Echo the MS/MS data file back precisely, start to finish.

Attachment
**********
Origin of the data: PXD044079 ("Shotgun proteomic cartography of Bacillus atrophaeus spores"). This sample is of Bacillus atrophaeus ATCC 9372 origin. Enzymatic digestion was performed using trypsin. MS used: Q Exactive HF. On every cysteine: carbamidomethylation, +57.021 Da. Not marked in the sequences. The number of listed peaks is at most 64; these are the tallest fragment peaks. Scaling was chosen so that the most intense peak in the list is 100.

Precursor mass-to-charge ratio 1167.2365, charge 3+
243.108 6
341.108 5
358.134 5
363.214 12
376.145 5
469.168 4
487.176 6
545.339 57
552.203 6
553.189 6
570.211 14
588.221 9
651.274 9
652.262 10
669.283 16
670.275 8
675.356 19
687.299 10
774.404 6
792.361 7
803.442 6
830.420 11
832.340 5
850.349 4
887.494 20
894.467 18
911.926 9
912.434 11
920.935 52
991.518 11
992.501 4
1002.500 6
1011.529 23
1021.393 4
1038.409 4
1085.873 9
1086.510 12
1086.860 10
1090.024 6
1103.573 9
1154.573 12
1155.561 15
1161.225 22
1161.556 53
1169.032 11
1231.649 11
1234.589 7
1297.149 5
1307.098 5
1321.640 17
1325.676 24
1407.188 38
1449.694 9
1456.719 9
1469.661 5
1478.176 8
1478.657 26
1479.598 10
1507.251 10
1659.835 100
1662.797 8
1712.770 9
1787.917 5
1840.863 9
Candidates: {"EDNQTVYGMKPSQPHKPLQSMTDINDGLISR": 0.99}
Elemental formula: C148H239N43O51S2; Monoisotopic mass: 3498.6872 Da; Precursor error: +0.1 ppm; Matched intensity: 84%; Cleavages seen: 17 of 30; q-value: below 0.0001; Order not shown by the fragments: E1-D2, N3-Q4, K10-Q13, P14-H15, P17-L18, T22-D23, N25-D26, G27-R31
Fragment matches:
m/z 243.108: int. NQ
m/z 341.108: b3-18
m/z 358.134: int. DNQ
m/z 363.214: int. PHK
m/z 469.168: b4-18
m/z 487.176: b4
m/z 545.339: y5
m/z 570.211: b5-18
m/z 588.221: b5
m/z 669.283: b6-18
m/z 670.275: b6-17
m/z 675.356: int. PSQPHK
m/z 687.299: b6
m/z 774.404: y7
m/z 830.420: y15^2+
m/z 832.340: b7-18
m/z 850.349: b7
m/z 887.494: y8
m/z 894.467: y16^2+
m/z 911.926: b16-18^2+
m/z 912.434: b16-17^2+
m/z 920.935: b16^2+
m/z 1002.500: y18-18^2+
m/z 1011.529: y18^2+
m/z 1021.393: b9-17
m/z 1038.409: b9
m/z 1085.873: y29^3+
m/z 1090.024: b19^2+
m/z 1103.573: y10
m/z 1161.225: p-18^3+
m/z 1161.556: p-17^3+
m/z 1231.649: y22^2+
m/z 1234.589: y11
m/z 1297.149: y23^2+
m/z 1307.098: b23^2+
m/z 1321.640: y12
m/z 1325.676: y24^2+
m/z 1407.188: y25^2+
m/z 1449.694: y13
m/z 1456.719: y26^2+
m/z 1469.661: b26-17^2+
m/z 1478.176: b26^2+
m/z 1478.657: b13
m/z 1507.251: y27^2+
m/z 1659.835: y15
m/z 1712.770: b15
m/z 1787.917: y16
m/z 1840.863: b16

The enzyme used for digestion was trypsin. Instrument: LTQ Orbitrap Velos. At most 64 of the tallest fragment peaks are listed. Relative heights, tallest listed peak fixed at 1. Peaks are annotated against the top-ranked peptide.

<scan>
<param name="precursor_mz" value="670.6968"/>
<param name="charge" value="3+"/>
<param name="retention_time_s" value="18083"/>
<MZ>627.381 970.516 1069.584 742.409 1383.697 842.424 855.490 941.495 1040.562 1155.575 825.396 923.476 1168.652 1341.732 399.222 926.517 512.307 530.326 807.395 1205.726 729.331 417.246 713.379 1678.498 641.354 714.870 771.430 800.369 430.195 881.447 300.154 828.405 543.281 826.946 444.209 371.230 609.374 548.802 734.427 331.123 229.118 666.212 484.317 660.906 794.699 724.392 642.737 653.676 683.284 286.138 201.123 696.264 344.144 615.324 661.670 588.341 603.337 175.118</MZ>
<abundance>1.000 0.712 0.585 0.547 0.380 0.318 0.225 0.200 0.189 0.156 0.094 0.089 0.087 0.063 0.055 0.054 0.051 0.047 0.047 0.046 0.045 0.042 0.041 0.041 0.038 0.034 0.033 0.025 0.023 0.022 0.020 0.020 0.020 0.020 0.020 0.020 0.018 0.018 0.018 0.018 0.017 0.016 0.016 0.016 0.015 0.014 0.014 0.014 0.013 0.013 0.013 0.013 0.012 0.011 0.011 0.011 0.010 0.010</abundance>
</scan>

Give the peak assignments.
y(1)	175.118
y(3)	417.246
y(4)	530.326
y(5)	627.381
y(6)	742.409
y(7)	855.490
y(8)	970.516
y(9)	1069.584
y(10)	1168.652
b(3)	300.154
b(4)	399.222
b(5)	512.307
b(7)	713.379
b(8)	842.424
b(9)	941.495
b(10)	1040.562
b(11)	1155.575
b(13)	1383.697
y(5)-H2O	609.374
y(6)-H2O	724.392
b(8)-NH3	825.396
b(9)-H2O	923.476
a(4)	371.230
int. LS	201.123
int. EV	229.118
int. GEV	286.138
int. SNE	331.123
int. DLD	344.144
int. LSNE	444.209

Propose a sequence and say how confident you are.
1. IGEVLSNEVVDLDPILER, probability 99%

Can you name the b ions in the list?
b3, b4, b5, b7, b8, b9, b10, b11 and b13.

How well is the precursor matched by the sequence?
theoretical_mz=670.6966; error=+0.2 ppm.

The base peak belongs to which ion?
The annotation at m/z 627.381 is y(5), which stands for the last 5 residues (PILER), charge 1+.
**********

Origin of the data: PXD044079 ("Shotgun proteomic cartography of Bacillus atrophaeus spores"). This sample is of Bacillus atrophaeus ATCC 9372 origin. Enzymatic digestion was performed using trypsin. MS used: Q Exactive HF. On every cysteine: carbamidomethylation, +57.021 Da. Not marked in the sequences. The number of listed peaks is at most 64; these are the tallest fragment peaks. Scaling was chosen so that the most intense peak in the list is 100.

Precursor mass-to-charge ratio 1167.2365, charge 3+
243.108 6
341.108 5
358.134 5
363.214 12
376.145 5
469.168 4
487.176 6
545.339 57
552.203 6
553.189 6
570.211 14
588.221 9
651.274 9
652.262 10
669.283 16
670.275 8
675.356 19
687.299 10
774.404 6
792.361 7
803.442 6
830.420 11
832.340 5
850.349 4
887.494 20
894.467 18
911.926 9
912.434 11
920.935 52
991.518 11
992.501 4
1002.500 6
1011.529 23
1021.393 4
1038.409 4
1085.873 9
1086.510 12
1086.860 10
1090.024 6
1103.573 9
1154.573 12
1155.561 15
1161.225 22
1161.556 53
1169.032 11
1231.649 11
1234.589 7
1297.149 5
1307.098 5
1321.640 17
1325.676 24
1407.188 38
1449.694 9
1456.719 9
1469.661 5
1478.176 8
1478.657 26
1479.598 10
1507.251 10
1659.835 100
1662.797 8
1712.770 9
1787.917 5
1840.863 9
Candidates: {"EDNQTVYGMKPSQPHKPLQSMTDINDGLISR": 0.99}
Elemental formula: C148H239N43O51S2; Monoisotopic mass: 3498.6872 Da; Precursor error: +0.1 ppm; Matched intensity: 84%; Cleavages seen: 17 of 30; q-value: below 0.0001; Order not shown by the fragments: E1-D2, N3-Q4, K10-Q13, P14-H15, P17-L18, T22-D23, N25-D26, G27-R31
Fragment matches:
m/z 243.108: int. NQ
m/z 341.108: b3-18
m/z 358.134: int. DNQ
m/z 363.214: int. PHK
m/z 469.168: b4-18
m/z 487.176: b4
m/z 545.339: y5
m/z 570.211: b5-18
m/z 588.221: b5
m/z 669.283: b6-18
m/z 670.275: b6-17
m/z 675.356: int. PSQPHK
m/z 687.299: b6
m/z 774.404: y7
m/z 830.420: y15^2+
m/z 832.340: b7-18
m/z 850.349: b7
m/z 887.494: y8
m/z 894.467: y16^2+
m/z 911.926: b16-18^2+
m/z 912.434: b16-17^2+
m/z 920.935: b16^2+
m/z 1002.500: y18-18^2+
m/z 1011.529: y18^2+
m/z 1021.393: b9-17
m/z 1038.409: b9
m/z 1085.873: y29^3+
m/z 1090.024: b19^2+
m/z 1103.573: y10
m/z 1161.225: p-18^3+
m/z 1161.556: p-17^3+
m/z 1231.649: y22^2+
m/z 1234.589: y11
m/z 1297.149: y23^2+
m/z 1307.098: b23^2+
m/z 1321.640: y12
m/z 1325.676: y24^2+
m/z 1407.188: y25^2+
m/z 1449.694: y13
m/z 1456.719: y26^2+
m/z 1469.661: b26-17^2+
m/z 1478.176: b26^2+
m/z 1478.657: b13
m/z 1507.251: y27^2+
m/z 1659.835: y15
m/z 1712.770: b15
m/z 1787.917: y16
m/z 1840.863: b16

The enzyme used for digestion was trypsin. Instrument: LTQ Orbitrap Velos. At most 64 of the tallest fragment peaks are listed. Relative heights, tallest listed peak fixed at 1. Peaks are annotated against the top-ranked peptide.

<scan>
<param name="precursor_mz" value="670.6968"/>
<param name="charge" value="3+"/>
<param name="retention_time_s" value="18083"/>
<MZ>627.381 970.516 1069.584 742.409 1383.697 842.424 855.490 941.495 1040.562 1155.575 825.396 923.476 1168.652 1341.732 399.222 926.517 512.307 530.326 807.395 1205.726 729.331 417.246 713.379 1678.498 641.354 714.870 771.430 800.369 430.195 881.447 300.154 828.405 543.281 826.946 444.209 371.230 609.374 548.802 734.427 331.123 229.118 666.212 484.317 660.906 794.699 724.392 642.737 653.676 683.284 286.138 201.123 696.264 344.144 615.324 661.670 588.341 603.337 175.118</MZ>
<abundance>1.000 0.712 0.585 0.547 0.380 0.318 0.225 0.200 0.189 0.156 0.094 0.089 0.087 0.063 0.055 0.054 0.051 0.047 0.047 0.046 0.045 0.042 0.041 0.041 0.038 0.034 0.033 0.025 0.023 0.022 0.020 0.020 0.020 0.020 0.020 0.020 0.018 0.018 0.018 0.018 0.017 0.016 0.016 0.016 0.015 0.014 0.014 0.014 0.013 0.013 0.013 0.013 0.012 0.011 0.011 0.011 0.010 0.010</abundance>
</scan>

Give the peak assignments.
y(1)	175.118
y(3)	417.246
y(4)	530.326
y(5)	627.381
y(6)	742.409
y(7)	855.490
y(8)	970.516
y(9)	1069.584
y(10)	1168.652
b(3)	300.154
b(4)	399.222
b(5)	512.307
b(7)	713.379
b(8)	842.424
b(9)	941.495
b(10)	1040.562
b(11)	1155.575
b(13)	1383.697
y(5)-H2O	609.374
y(6)-H2O	724.392
b(8)-NH3	825.396
b(9)-H2O	923.476
a(4)	371.230
int. LS	201.123
int. EV	229.118
int. GEV	286.138
int. SNE	331.123
int. DLD	344.144
int. LSNE	444.209

Propose a sequence and say how confident you are.
1. IGEVLSNEVVDLDPILER, probability 99%

Can you name the b ions in the list?
b3, b4, b5, b7, b8, b9, b10, b11 and b13.

How well is the precursor matched by the sequence?
theoretical_mz=670.6966; error=+0.2 ppm.

The base peak belongs to which ion?
The annotation at m/z 627.381 is y(5), which stands for the last 5 residues (PILER), charge 1+.